Just a few months ago, an outbreak of coronavirus in the U.S. was serious, but it wasn’t that much of a different picture in Europe. Now, once-affected European nations such as Italy, Britain, France and Spain, their outbursts are under control, while the situation in the US is still bleak.
A lot can be learned from the countries that were under the influence that managed to turn things around, as well as those that were so fast and organized that they all just eradicated the virus.
Here are some tips from abroad on how Americans can thrive.
Don’t have fun like in 1999
In South Korea, celebrated for providing a response to the virus, the reopening of nightclubs in the Seoul capital has led to a sharp rise in cases in May. The city was soon forced to close all cafes and clubs.
The difference is that South Korea had the virus so well controlled and had such a well-oiled system of testing and tracing that authorities were able to get in touch with most of the affected people and contain a set of cases.
Reopening plans varied from state to state, but on the whole, America reopened much faster than countries in Europe. For example, in the UK, pubs may reopen on Saturday, 15 weeks after they have been ordered to close and since the curve in the UK is clearly leveling off. You can’t say that anymore about the curve in the US, and the bars in many states have been open for a long time.
So going to a weekend of closed spaces with big crowds this weekend will no doubt help prevent the spread of the virus. In many states, the number of crowds is limited to below 100, 50, or even 10, and some forced booths have closed again.
Wear that mask
But the tide is turning. Health experts mostly agree that masks are useful, especially when the virus is prevalent in communities. The WHO and the U.S. Centers for Disease Control and Prevention (CDC) now recommend the use of masks in public spaces.
Several studies show that wearing face wraps is effective, but they have yet to be reviewed and there is simply no existing data on how successful they have been in this pandemic.
Outside of Asia, Germany was one of the fastest countries to accept mandatory wearing of masks across the country, while much of the world was still debating its effectiveness. There are many reasons for Germany’s success in keeping death rates low and slowing infections, but at least part of the success has been attributed to wearing face wraps.
Even Trump’s most loyal supporters, including Vice President Mike Pence, are starting to wear face blankets. Texas Gov. Greg Abbott on Thursday ordered most people in the state to disguise themselves publicly, as the state’s experience is one of the worst increases in the number of those infected in the country. Other states, such as California, have also published announcements of public services that encourage people to wear them.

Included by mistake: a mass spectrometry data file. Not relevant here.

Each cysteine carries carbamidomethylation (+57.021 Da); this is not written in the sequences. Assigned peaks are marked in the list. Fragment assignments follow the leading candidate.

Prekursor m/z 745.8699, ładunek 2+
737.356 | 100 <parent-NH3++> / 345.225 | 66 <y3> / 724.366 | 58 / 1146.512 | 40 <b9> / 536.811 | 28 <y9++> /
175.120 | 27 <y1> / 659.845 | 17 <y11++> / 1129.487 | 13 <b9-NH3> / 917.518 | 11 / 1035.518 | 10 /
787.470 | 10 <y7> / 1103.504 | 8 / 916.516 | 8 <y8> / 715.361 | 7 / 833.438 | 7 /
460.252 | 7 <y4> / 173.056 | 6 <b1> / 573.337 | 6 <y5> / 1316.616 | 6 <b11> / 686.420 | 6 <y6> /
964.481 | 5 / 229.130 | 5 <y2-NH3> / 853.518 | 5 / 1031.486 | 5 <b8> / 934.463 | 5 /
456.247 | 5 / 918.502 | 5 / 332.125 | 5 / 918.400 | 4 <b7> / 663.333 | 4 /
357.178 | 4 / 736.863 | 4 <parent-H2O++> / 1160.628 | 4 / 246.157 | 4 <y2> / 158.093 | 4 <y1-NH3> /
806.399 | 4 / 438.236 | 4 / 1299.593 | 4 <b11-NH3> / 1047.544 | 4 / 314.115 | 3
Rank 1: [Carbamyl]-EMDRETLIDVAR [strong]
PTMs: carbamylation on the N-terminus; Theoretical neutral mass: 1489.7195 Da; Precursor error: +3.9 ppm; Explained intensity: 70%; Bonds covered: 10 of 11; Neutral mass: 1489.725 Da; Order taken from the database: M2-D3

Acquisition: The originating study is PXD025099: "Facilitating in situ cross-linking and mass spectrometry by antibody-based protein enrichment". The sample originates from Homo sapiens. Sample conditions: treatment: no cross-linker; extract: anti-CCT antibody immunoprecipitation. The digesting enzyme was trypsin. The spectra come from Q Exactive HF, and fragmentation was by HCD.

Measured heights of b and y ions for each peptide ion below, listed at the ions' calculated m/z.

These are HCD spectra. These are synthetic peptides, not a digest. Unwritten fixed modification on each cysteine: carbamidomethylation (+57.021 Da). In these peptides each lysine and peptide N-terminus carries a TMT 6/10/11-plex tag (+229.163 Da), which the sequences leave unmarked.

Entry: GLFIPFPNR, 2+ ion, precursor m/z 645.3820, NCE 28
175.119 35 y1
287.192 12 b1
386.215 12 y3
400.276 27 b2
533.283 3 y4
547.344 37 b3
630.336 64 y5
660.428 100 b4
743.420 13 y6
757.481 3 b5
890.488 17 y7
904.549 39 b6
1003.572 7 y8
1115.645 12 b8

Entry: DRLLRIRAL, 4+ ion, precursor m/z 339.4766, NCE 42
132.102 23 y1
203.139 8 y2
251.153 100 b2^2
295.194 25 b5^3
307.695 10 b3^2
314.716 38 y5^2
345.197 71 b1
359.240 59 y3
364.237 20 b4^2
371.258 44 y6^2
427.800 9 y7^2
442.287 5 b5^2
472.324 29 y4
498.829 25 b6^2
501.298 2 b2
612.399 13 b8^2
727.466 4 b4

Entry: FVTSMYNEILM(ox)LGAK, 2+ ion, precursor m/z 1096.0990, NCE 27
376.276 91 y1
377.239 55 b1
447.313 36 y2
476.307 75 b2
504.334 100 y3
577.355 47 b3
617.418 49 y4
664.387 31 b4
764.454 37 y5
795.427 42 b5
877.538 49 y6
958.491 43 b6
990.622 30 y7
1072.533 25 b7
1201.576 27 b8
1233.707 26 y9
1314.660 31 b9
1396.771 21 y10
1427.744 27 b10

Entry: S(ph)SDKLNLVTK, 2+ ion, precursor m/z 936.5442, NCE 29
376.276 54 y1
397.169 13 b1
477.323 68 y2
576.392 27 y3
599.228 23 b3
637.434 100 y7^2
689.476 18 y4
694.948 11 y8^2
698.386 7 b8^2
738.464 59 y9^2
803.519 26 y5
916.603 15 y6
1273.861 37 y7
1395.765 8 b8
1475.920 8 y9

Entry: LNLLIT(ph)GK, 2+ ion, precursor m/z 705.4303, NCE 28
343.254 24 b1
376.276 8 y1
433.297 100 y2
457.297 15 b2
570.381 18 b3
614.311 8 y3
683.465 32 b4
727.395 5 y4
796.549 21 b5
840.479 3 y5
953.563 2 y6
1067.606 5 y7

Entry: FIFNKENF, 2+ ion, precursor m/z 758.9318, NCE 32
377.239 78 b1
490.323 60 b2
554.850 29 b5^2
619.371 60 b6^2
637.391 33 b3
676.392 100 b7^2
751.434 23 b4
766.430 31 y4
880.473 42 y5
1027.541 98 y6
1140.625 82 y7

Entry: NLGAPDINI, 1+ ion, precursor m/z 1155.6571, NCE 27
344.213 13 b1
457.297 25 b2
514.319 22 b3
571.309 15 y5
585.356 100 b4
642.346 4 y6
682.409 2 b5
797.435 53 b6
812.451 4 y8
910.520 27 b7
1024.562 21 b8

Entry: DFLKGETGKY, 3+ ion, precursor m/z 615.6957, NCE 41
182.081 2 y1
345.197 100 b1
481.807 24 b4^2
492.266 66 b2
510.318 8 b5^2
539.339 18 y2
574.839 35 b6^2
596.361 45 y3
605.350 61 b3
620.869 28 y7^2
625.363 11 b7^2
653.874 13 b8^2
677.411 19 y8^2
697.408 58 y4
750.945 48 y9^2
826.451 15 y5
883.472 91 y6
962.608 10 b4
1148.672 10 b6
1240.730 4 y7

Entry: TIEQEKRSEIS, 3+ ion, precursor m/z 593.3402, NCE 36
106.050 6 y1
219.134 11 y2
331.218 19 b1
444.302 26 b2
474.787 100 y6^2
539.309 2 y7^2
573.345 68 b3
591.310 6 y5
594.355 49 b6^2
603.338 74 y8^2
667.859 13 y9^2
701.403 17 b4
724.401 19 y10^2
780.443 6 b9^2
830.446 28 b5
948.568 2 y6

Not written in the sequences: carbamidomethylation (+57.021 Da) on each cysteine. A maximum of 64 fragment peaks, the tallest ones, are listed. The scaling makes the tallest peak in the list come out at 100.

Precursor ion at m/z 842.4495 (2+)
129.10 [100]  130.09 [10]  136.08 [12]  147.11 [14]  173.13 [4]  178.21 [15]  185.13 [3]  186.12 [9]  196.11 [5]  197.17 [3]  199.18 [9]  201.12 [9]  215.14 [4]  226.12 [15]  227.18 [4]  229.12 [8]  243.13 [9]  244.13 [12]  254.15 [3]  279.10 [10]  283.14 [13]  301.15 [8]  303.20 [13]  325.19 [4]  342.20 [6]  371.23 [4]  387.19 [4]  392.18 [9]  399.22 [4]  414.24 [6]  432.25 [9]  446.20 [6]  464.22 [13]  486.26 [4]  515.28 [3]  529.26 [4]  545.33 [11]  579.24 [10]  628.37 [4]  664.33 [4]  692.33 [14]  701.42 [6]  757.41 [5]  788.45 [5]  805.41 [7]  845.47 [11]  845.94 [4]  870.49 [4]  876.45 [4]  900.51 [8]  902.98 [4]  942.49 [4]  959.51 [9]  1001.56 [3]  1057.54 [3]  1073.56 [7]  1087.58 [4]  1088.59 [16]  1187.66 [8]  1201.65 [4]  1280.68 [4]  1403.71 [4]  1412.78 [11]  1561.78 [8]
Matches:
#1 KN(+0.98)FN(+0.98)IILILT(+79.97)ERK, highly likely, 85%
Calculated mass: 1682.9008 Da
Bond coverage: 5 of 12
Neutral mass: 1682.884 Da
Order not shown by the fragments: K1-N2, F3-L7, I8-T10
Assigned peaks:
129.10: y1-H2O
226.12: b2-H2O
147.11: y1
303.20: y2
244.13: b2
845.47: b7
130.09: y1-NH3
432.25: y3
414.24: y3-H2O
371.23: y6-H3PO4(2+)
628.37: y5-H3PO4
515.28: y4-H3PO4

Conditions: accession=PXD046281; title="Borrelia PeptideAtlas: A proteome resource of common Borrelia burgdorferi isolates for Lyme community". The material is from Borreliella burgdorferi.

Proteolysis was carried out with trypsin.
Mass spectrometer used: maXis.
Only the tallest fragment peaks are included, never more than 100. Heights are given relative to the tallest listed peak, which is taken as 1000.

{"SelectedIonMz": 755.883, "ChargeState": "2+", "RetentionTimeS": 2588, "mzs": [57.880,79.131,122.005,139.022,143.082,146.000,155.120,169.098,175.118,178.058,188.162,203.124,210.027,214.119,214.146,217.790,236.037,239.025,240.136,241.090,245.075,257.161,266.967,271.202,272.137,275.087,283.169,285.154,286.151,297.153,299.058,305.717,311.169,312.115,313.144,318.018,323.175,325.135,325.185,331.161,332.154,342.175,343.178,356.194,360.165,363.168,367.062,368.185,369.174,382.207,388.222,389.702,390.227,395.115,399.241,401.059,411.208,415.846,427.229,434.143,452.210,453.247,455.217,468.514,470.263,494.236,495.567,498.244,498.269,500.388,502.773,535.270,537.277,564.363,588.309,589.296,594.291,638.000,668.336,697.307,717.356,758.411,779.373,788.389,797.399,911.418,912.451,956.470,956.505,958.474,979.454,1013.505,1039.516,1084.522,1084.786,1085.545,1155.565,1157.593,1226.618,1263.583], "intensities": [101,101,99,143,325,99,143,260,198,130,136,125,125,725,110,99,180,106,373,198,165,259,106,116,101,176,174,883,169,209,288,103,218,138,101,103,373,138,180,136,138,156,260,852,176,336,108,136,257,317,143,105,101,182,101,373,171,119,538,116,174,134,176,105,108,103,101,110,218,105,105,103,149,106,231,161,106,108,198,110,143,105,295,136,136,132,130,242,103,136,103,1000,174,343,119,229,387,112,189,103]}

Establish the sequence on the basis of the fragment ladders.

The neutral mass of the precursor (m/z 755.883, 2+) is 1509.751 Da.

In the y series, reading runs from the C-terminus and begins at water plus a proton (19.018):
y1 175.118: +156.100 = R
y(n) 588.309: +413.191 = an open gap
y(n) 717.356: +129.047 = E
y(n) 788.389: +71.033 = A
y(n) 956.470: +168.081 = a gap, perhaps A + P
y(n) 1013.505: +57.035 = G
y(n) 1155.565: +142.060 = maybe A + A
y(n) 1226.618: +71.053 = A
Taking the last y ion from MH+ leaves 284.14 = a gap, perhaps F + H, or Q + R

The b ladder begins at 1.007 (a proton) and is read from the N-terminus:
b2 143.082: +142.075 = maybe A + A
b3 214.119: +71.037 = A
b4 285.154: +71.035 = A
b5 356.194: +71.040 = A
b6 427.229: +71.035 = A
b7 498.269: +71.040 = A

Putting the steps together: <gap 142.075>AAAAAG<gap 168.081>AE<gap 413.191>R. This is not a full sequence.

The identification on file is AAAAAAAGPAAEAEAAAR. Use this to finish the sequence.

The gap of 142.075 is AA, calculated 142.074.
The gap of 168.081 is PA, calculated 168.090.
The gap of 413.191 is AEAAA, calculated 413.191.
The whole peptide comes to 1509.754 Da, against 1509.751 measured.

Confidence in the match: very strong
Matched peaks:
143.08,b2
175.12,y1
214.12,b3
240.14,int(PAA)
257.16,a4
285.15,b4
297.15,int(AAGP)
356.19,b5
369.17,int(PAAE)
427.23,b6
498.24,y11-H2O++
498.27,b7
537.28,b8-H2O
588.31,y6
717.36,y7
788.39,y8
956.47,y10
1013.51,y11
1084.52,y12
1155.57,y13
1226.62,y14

Ask yourself if you think you should
At the beginning of the epidemic, it was almost impossible to get tested in the U.S. unless you were hospitalized. That has changed, and although there may be obstacles, tests are more affordable than they used to be.
President Trump has made a denied argument that the country should reduce testing to reduce the number of cases. The WHO reiterated that testing is key to keeping the virus under control. The places that had the most successful responses – among others, South Korea, Germany, Iceland, New Zealand and Australia – were tested at high speed.
The advice to the CDC is that if you have symptoms, you should call your healthcare provider and ask if he or she advises testing. Even some asymptomatic people should be tested in some specific circumstances.
As is the case in Florida, for example, White House coronavirus coordinator Dr. Deborah Birx has called on all Floridans who have been to mass gatherings in the past four weeks to get tested, even if they show no symptoms.
Quarantine when required (and sometimes even when not)
Widespread testing goes hand in hand with effective trace, trace and quarantine systems.
The idea is that anyone who has come into recent contact with an infected person will be notified by the authorities and request quarantine, usually within 14 days. This means that if you are infected, even if you have no symptoms, you are unlikely to transmit it to anyone outside your home.
The U.S. as a whole is struggling to find enough contact trackers to establish an effective system, as are some other countries, including the UK. The CDC aimed to have 30 contact trackers for every 100,000 people in the country.
This is especially true of the eight states that are hotspots for Covid-19: Nevada (13), Florida (7), Arizona (5), Idaho (14), Texas (11), Tennessee (9), Georgia (2) and South Carolina (8).
If your state has not yet established an effective contact tracking system, there is no reason not to request a test if you suspect you may have come into contact with an infected person.
In the meantime, modest plans for July 4 could make sense and continue to practice social distancing until the U.S. checks the virus.
CNN’s Jacqueline Howard and Natalie Croker contributed to this report.